I created a page on Archive.Org to collect pleadings from the Okulicks’ case, and you can find it right here. Unfortunately right now I only have the original petition and yesterday’s tentative ruling, since adopted as final. This article from the Times is also useful background.
Yesterday afternoon the final hearing in the Okulick’s lawsuit against the Venice Beach BID took place before Judge James C. Chalfant in Department 85 of the Stanley Mosk Courthouse of the Los Angeles County Superior Court. One of the petitioners’ claims was that BIDs don’t give any special benefits to property owners whose parcels are zoned commercial but are used solely as owner-occupied residential.
Last month, it seems, Chalfant agreed with the petitioners, stating in his tentative ruling at that time that:
The Petition for writ of mandate is granted in part. Only the portion of the assessment directed to properties used by their owner exclusively as their residence is unlawful. A writ shall issue directing a refund of that portion of the assessment and Petitioners are entitled to a declaratory judgment to that effect. In all other respects, the Petition is denied.
However, it seems that the respondents, i.e. the City of Los Angeles and the Venice Beach BID, convinced him to hold off on making this ruling final to allow for another round of briefing just on the specific part where he found in favor of the Okulicks. I don’t have copies of those briefs, but yesterday’s hearing consisted of the oral argument surrounding them. Whatever the City of LA put in its brief did the nasty trick, evidently.
By yesterday Chalfant had changed his mind completely, and nothing that the petitioners’ lawyer, the brave, the honorable Geoffrey T. Stover, could say would sway the judge. Turn the page for the money quote from yesterday’s bad news tentative ruling and a little bit of amateur discussion based on notes I took at the hearing.
In the tentative ruling issued yesterday, Chalfant ruled:
Since properties zoned for commercial use are provided special benefits under the BID Law, it is immaterial that the owner is using the parcel as a residence. Prop 218 is not violated when property in the Venice BID zoned as commercial but used for residential purposes is nonetheless assessed. … The petition is denied.
So that’s it for this petition, I guess, unless the petitioners decide to appeal. That can’t happen before the judgment is finalized in an order,1 which it seems can’t happen sooner than May 10, 2018.
Anyway, from what I could glean from the hearing yesterday, it seems that the City and the BID argued that since the BID law at §36632(c) states that:
Properties zoned solely for residential use, or that are zoned for agricultural use, are conclusively presumed not to benefit from the improvements and service funded through these assessments, and shall not be subject to any assessment pursuant to this part.
it actually can’t be reasonable to require the City and/or the BID to investigate what the property is actually being used for.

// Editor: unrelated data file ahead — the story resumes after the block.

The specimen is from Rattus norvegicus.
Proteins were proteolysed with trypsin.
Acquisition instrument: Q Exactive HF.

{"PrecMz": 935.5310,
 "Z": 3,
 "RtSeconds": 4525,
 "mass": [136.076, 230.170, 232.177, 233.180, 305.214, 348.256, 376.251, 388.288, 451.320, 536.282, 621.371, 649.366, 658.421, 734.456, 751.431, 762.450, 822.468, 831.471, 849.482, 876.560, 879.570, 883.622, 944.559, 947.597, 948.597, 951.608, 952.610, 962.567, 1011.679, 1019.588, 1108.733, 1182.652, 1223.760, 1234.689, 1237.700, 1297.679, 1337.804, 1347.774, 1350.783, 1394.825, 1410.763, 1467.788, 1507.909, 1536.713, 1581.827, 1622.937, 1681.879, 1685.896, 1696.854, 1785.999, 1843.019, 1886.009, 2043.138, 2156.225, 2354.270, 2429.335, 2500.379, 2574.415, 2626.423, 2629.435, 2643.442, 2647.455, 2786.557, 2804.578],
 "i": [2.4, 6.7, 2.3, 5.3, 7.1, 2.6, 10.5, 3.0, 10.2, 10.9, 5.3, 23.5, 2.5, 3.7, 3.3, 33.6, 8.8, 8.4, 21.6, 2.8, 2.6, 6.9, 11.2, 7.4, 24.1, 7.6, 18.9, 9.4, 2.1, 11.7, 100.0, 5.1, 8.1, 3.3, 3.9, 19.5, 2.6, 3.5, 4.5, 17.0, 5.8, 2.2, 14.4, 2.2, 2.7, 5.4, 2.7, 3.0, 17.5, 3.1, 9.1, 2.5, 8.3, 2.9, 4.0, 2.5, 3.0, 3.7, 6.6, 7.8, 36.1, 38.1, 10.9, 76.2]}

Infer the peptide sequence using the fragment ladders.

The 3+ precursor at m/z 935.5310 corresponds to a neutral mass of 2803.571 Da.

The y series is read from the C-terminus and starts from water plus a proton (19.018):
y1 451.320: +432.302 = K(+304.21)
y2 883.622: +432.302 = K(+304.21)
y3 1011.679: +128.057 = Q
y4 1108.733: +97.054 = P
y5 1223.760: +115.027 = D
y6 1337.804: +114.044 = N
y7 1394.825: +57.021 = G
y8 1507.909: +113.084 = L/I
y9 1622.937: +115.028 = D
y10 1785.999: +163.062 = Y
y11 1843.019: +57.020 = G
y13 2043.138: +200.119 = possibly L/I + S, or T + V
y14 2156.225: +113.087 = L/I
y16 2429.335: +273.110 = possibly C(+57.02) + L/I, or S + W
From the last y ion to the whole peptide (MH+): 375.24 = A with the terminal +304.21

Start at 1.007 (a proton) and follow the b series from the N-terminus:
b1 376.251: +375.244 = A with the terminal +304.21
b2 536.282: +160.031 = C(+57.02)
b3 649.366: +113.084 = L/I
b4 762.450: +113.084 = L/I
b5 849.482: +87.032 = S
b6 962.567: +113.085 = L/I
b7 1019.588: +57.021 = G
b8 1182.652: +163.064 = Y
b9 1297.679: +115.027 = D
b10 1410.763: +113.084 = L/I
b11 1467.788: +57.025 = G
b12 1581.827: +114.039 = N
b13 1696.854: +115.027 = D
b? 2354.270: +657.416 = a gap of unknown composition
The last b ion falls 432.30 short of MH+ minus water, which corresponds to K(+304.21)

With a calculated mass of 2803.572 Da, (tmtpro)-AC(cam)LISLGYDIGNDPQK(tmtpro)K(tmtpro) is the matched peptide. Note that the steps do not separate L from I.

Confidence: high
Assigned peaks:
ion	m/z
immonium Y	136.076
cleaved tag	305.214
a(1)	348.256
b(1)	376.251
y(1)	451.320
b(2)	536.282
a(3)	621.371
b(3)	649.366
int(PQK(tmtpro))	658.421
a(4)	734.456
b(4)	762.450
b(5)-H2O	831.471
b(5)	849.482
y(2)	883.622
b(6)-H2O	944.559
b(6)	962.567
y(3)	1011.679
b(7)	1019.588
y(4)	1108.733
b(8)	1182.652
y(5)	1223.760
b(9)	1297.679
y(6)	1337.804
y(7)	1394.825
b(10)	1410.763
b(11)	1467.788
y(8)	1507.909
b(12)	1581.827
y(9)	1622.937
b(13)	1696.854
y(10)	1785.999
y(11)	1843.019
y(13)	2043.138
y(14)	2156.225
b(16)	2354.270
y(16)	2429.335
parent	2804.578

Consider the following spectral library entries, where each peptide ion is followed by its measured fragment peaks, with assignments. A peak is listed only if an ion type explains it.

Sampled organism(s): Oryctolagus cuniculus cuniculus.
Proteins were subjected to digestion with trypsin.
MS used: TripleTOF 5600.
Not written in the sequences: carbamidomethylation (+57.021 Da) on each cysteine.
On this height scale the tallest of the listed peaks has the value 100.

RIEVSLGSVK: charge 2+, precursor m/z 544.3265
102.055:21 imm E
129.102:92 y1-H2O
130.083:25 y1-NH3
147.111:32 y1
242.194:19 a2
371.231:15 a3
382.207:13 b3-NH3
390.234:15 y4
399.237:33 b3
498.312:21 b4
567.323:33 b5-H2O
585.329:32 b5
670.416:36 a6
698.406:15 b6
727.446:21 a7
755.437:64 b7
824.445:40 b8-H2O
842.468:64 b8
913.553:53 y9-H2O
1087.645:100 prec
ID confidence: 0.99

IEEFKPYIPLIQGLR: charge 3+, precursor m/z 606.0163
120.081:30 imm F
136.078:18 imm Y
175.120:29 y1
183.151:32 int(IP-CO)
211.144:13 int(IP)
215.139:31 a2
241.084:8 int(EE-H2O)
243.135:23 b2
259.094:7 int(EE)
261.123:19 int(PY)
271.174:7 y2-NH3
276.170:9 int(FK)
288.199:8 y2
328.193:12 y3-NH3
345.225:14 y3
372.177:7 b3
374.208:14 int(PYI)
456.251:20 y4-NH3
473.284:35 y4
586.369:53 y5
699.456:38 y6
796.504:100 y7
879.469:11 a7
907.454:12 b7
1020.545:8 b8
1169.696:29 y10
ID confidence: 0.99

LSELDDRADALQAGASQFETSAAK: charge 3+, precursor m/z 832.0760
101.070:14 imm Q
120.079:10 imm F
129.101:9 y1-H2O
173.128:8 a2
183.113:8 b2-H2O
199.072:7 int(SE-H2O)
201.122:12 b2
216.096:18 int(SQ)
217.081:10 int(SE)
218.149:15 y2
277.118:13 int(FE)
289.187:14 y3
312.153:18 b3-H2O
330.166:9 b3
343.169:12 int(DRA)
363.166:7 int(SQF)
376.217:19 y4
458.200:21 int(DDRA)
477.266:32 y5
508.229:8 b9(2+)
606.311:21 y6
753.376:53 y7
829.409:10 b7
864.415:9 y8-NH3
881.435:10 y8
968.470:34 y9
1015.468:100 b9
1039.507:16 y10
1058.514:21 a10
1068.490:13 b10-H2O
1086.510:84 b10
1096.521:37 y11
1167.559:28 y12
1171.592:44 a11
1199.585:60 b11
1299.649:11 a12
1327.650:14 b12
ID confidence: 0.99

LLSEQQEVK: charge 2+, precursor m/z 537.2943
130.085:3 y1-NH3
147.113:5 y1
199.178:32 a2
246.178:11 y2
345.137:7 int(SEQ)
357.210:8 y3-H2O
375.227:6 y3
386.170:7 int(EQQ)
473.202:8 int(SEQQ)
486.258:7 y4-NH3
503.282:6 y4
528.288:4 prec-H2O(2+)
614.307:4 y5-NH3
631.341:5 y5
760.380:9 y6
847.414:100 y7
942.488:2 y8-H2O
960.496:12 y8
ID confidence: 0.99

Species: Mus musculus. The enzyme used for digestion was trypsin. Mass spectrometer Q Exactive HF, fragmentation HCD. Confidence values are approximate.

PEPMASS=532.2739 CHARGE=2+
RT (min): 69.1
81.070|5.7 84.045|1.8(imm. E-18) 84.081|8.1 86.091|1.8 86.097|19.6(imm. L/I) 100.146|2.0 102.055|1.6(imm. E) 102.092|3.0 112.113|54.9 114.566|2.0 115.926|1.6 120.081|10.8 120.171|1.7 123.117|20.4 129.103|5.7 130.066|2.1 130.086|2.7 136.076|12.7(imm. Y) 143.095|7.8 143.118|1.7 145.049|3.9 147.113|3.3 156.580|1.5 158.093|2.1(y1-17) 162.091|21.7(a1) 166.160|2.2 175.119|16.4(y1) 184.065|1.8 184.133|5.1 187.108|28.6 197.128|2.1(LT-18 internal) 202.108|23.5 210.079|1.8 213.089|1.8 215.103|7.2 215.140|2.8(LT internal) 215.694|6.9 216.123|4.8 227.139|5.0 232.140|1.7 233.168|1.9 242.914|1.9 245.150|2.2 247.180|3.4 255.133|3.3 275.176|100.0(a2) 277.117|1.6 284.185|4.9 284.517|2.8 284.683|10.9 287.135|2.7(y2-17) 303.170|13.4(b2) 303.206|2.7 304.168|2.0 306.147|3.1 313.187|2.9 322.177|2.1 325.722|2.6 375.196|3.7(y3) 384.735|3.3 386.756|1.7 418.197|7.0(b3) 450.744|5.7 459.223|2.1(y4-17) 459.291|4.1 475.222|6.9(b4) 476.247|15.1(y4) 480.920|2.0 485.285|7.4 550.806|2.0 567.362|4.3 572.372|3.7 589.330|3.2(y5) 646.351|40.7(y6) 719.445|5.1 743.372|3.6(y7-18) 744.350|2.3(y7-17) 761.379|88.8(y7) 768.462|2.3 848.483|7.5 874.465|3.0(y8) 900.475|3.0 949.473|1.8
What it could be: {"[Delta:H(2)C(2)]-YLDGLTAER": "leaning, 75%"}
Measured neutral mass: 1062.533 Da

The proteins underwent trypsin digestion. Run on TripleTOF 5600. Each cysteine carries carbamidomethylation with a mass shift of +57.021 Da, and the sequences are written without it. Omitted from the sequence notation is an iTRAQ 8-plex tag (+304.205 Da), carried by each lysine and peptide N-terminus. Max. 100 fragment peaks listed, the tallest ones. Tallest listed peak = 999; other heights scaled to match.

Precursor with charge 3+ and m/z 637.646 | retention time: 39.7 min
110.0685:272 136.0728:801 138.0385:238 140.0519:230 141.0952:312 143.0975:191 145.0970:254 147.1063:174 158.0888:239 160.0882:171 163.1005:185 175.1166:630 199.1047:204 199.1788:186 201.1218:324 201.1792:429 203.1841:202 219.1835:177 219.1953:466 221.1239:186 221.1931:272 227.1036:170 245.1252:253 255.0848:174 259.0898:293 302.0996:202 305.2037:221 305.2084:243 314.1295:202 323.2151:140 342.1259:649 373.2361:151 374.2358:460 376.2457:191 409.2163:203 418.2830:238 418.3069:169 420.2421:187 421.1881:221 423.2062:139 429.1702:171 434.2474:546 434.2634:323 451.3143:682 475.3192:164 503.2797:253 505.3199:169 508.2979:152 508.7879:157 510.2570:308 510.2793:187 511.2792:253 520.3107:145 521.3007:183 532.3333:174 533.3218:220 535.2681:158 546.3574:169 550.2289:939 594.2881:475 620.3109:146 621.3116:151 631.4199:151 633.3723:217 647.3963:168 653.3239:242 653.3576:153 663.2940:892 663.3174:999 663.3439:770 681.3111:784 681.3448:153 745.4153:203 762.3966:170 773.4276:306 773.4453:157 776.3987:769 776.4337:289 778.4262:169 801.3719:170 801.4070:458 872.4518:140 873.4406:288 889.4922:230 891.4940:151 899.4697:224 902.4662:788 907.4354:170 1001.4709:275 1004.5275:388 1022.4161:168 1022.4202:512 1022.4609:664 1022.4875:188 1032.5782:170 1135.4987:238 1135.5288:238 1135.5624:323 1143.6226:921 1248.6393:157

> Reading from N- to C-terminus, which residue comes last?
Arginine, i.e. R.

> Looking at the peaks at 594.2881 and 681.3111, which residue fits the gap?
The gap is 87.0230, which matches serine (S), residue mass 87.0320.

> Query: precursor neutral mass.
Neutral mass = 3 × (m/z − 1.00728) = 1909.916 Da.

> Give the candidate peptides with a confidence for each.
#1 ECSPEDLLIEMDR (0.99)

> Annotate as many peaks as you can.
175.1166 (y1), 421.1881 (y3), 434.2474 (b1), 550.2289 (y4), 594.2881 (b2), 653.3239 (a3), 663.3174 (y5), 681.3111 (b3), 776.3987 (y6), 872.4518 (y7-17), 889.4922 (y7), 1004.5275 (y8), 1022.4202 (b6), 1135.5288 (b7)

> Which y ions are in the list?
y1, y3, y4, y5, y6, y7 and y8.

Furthermore, and this is admittedly a damaging fact for the petitioners, it seems that the BID law originally said that properties in residential use couldn’t be assessed, and the legislature later changed it to its present wording. The argument goes that if the legislature had intended to require an investigation into the use of particular parcels rather than merely looking at their zoning, they would not have altered the law in this way.2
The key argument that the City and the BID made seems to rely on the fact that no one’s disputing that vacant commercially zoned parcels are exempt from assessments. Such parcels represent an owner voluntarily choosing not to take advantage of the putative benefits offered by the BID. Residential use of commercially zoned property, the argument goes, is indistinguishable from vacant commercial property in this sense. Here’s what he said specifically, and with this quote, at least until something concrete happens, I will leave you:3
Respondents persuasively argue that special benefits are conferred on commercially zoned properties regardless of their use. The term ‘special benefit’ means a particular and distinct benefit over and above general benefits conferred on real property located in the district or to the public at large. The BID’s services themselves are the special benefits conferred on the assessed parcels.
As Respondents argue, the BID’s special benefits are provided to real parcels regardless of whether the property owner actually adjusts his or her activities to take advantage of them because they are conferred on the real property pursuant to art. XIIID section §2(i) when the services are rendered. Respondents persuasively compare residential use of commercially zoned property to business property that is vacant; both illustrate the landowner’s choice not to take advantage of the commercial opportunities afforded.
When the BID Law was enacted in 1994, Sts. & Hy. code section 36634(b) read as follows: “Properties in private residential use , or that are zoned for agricultural use, are conclusively presumed not to benefit from the improvements and service funded through these assessments, and shall not be subject to any assessment pursuant to this part.” In 1996, this provision was amended as follows: “Properties zoned solely for residential use , or that are zoned for agricultural use, are conclusively presumed not to benefit from the improvements and service funded through these assessments, and shall not be subject to any assessment pursuant to this part.”